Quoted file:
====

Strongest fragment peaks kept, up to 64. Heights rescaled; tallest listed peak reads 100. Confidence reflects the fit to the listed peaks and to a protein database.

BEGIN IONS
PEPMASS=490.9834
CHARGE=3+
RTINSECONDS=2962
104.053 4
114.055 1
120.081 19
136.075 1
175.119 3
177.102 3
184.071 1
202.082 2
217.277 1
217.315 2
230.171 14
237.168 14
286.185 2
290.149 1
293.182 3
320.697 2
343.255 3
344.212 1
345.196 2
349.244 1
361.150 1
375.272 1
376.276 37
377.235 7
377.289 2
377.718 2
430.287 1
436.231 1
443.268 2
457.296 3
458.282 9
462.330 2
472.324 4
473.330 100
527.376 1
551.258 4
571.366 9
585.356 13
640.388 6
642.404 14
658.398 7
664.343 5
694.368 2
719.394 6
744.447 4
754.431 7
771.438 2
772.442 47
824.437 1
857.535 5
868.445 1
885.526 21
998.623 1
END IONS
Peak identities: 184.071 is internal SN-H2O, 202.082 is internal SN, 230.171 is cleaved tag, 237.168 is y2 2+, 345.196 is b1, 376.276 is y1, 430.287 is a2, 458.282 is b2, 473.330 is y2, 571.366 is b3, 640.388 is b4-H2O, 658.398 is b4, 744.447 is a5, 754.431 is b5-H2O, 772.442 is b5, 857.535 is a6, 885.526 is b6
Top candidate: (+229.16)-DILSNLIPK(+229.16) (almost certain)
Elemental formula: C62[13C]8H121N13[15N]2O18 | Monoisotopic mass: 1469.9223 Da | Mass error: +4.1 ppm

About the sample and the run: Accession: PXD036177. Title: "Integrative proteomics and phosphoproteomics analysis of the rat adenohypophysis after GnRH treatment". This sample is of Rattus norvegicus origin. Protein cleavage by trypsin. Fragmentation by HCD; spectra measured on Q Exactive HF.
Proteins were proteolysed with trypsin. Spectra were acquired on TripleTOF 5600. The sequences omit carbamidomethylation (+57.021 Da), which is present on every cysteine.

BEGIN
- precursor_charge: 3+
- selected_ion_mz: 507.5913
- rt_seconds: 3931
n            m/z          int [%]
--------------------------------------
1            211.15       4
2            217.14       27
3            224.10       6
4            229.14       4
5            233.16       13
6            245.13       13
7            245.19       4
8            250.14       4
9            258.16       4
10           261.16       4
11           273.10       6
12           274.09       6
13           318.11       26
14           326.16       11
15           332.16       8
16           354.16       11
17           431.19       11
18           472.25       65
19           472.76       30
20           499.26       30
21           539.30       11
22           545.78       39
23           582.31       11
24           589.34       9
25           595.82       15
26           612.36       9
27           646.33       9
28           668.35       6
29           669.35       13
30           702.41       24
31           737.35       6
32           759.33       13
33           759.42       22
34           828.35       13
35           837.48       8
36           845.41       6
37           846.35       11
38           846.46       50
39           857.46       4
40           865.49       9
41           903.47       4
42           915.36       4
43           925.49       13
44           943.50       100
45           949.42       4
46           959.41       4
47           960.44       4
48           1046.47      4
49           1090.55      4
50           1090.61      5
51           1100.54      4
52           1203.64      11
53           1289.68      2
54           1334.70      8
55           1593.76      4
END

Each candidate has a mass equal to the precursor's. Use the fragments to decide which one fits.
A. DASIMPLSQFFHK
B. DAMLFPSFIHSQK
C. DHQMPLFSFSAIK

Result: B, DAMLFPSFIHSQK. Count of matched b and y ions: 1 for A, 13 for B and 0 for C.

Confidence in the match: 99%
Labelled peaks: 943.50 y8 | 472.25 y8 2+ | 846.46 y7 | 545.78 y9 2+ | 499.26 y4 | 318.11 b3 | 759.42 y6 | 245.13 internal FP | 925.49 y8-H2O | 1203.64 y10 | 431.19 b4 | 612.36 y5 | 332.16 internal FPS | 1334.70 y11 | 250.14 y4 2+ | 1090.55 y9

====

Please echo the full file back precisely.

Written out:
Strongest fragment peaks kept, up to 64. Heights rescaled; tallest listed peak reads 100. Confidence reflects the fit to the listed peaks and to a protein database.

BEGIN IONS
PEPMASS=490.9834
CHARGE=3+
RTINSECONDS=2962
104.053 4
114.055 1
120.081 19
136.075 1
175.119 3
177.102 3
184.071 1
202.082 2
217.277 1
217.315 2
230.171 14
237.168 14
286.185 2
290.149 1
293.182 3
320.697 2
343.255 3
344.212 1
345.196 2
349.244 1
361.150 1
375.272 1
376.276 37
377.235 7
377.289 2
377.718 2
430.287 1
436.231 1
443.268 2
457.296 3
458.282 9
462.330 2
472.324 4
473.330 100
527.376 1
551.258 4
571.366 9
585.356 13
640.388 6
642.404 14
658.398 7
664.343 5
694.368 2
719.394 6
744.447 4
754.431 7
771.438 2
772.442 47
824.437 1
857.535 5
868.445 1
885.526 21
998.623 1
END IONS
Peak identities: 184.071 is internal SN-H2O, 202.082 is internal SN, 230.171 is cleaved tag, 237.168 is y2 2+, 345.196 is b1, 376.276 is y1, 430.287 is a2, 458.282 is b2, 473.330 is y2, 571.366 is b3, 640.388 is b4-H2O, 658.398 is b4, 744.447 is a5, 754.431 is b5-H2O, 772.442 is b5, 857.535 is a6, 885.526 is b6
Top candidate: (+229.16)-DILSNLIPK(+229.16) (almost certain)
Elemental formula: C62[13C]8H121N13[15N]2O18 | Monoisotopic mass: 1469.9223 Da | Mass error: +4.1 ppm

About the sample and the run: Accession: PXD036177. Title: "Integrative proteomics and phosphoproteomics analysis of the rat adenohypophysis after GnRH treatment". This sample is of Rattus norvegicus origin. Protein cleavage by trypsin. Fragmentation by HCD; spectra measured on Q Exactive HF.
Proteins were proteolysed with trypsin. Spectra were acquired on TripleTOF 5600. The sequences omit carbamidomethylation (+57.021 Da), which is present on every cysteine.

BEGIN
- precursor_charge: 3+
- selected_ion_mz: 507.5913
- rt_seconds: 3931
n            m/z          int [%]
--------------------------------------
1            211.15       4
2            217.14       27
3            224.10       6
4            229.14       4
5            233.16       13
6            245.13       13
7            245.19       4
8            250.14       4
9            258.16       4
10           261.16       4
11           273.10       6
12           274.09       6
13           318.11       26
14           326.16       11
15           332.16       8
16           354.16       11
17           431.19       11
18           472.25       65
19           472.76       30
20           499.26       30
21           539.30       11
22           545.78       39
23           582.31       11
24           589.34       9
25           595.82       15
26           612.36       9
27           646.33       9
28           668.35       6
29           669.35       13
30           702.41       24
31           737.35       6
32           759.33       13
33           759.42       22
34           828.35       13
35           837.48       8
36           845.41       6
37           846.35       11
38           846.46       50
39           857.46       4
40           865.49       9
41           903.47       4
42           915.36       4
43           925.49       13
44           943.50       100
45           949.42       4
46           959.41       4
47           960.44       4
48           1046.47      4
49           1090.55      4
50           1090.61      5
51           1100.54      4
52           1203.64      11
53           1289.68      2
54           1334.70      8
55           1593.76      4
END

Each candidate has a mass equal to the precursor's. Use the fragments to decide which one fits.
A. DASIMPLSQFFHK
B. DAMLFPSFIHSQK
C. DHQMPLFSFSAIK

Result: B, DAMLFPSFIHSQK. Count of matched b and y ions: 1 for A, 13 for B and 0 for C.

Confidence in the match: 99%
Labelled peaks: 943.50 y8 | 472.25 y8 2+ | 846.46 y7 | 545.78 y9 2+ | 499.26 y4 | 318.11 b3 | 759.42 y6 | 245.13 internal FP | 925.49 y8-H2O | 1203.64 y10 | 431.19 b4 | 612.36 y5 | 332.16 internal FPS | 1334.70 y11 | 250.14 y4 2+ | 1090.55 y9